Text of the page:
Chapter

Clerical Perceptions of Sufi Practices in Late Seventeenth-Century Persia, II: Al-Hurr al-ʿAmili (d. 1693) and the Debate on the Permissibility of <i>Ghina</i>

Andrew J. Newman

in Living Islamic History

Published by Edinburgh University Press

Published in print April 2010 | ISBN: 9780748637386
Published online March 2012 | e-ISBN: 9780748653218 | DOI: http://dx.doi.org/10.3366/edinburgh/9780748637386.003.0013
Clerical Perceptions of Sufi Practices in Late Seventeenth-Century Persia, II: Al-Hurr al-ʿAmili (d. 1693) and the Debate on the Permissibility of Ghina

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The anti-Sufi polemic that marked Iran’s spiritual discourse during the seventeenth century was no mere obscure discussion. Although visible during the century flowing from the 1501 establishment of Twelver Shi،ism by the Safavid dynasty as the realm’s official faith, beginning in the seventeenth century, attacks on Sufism and, increasingly, on such alleged Sufi practices as singing (ghina), were a marked feature of the religious landscape. In the middle of the years of the second Safavid century, anti-Sufism discourse was well developed and had already erupted out of the mosque/madrasa. This chapter examines how anti-Sufism discourse in the early period of the Safavids in the seventeenth century gave way in some circles to a more moderate position that reflected the orientation of the Court on this matter. To show this, it uses the corpus of Imami and Akhbari hadiths to make the point.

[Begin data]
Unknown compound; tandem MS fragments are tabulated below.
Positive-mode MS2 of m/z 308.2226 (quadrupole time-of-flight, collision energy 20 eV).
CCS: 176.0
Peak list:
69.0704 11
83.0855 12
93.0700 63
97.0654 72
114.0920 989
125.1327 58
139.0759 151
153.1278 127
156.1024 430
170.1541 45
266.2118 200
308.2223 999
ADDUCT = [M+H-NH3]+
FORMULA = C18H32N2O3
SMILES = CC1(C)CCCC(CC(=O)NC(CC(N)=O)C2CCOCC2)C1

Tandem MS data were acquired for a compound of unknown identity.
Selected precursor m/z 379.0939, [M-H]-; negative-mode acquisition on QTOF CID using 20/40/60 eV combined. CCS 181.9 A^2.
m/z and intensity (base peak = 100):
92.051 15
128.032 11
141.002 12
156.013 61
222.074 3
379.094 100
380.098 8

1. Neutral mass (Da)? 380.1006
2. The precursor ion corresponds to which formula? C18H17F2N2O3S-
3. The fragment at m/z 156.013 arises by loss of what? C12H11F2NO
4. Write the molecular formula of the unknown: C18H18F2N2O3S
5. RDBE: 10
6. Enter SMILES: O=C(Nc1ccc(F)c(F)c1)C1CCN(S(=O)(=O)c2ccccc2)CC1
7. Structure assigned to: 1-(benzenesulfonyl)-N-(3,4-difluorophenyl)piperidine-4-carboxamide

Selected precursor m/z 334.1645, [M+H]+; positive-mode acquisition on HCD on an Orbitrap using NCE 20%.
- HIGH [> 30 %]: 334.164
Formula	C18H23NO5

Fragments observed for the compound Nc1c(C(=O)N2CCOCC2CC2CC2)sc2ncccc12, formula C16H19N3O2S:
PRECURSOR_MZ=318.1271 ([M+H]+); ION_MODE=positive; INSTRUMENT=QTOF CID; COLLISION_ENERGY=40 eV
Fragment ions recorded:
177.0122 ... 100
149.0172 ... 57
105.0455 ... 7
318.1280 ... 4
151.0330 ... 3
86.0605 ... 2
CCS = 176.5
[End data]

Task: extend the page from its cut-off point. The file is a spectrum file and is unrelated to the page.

Keywords: anti-Sufi polemic; Iran’s spiritual discourse; seventeenth century; attacks on Sufism; singing (ghina); anti-Sufism discourse; Imami; Akhbari hadiths

Chapter.  7033 words. 

Subjects: Society and Culture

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